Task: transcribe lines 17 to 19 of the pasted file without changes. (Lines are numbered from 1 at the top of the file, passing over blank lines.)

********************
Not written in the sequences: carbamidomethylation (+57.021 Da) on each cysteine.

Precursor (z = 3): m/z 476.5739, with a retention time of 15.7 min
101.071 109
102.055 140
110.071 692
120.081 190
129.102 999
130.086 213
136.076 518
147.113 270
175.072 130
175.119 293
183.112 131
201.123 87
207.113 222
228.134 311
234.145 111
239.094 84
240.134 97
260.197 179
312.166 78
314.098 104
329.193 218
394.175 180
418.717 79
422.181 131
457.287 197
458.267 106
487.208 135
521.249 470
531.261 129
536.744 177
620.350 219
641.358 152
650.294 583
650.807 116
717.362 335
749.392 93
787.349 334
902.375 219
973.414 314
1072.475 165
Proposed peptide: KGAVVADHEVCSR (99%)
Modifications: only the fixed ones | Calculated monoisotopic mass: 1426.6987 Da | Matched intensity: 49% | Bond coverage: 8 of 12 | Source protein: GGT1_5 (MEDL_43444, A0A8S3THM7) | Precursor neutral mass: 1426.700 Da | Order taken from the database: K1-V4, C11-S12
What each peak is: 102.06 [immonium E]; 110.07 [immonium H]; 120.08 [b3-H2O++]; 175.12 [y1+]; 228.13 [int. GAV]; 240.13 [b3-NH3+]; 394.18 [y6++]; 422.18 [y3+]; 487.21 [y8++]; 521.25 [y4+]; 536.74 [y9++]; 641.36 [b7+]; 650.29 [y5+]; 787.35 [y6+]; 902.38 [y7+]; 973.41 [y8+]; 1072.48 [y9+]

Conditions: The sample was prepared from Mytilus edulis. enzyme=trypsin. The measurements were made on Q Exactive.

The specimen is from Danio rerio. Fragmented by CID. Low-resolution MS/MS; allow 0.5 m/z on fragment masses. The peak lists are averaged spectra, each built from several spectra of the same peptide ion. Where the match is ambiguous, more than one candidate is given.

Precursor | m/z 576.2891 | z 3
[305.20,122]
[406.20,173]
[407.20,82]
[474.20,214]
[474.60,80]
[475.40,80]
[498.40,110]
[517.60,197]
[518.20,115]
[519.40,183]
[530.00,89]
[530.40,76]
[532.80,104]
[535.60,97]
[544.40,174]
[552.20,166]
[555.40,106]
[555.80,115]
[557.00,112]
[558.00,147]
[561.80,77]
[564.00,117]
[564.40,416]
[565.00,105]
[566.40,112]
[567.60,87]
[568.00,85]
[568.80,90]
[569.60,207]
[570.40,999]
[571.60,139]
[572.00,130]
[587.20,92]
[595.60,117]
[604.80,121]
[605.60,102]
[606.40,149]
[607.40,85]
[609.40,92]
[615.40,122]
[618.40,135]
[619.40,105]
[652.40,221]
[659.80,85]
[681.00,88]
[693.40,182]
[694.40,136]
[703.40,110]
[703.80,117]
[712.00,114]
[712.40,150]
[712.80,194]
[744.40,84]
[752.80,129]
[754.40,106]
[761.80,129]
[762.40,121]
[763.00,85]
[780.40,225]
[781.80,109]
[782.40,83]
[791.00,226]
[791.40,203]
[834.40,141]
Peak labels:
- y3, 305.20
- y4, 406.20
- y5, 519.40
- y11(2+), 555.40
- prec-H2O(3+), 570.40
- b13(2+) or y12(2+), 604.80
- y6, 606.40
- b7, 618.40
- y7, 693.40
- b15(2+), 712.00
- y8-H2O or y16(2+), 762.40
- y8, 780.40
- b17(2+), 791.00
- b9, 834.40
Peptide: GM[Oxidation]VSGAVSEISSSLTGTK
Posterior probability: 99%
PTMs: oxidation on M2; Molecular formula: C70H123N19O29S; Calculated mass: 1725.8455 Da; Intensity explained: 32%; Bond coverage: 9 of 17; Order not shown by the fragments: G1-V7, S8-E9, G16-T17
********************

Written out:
234.145 111
239.094 84
240.134 97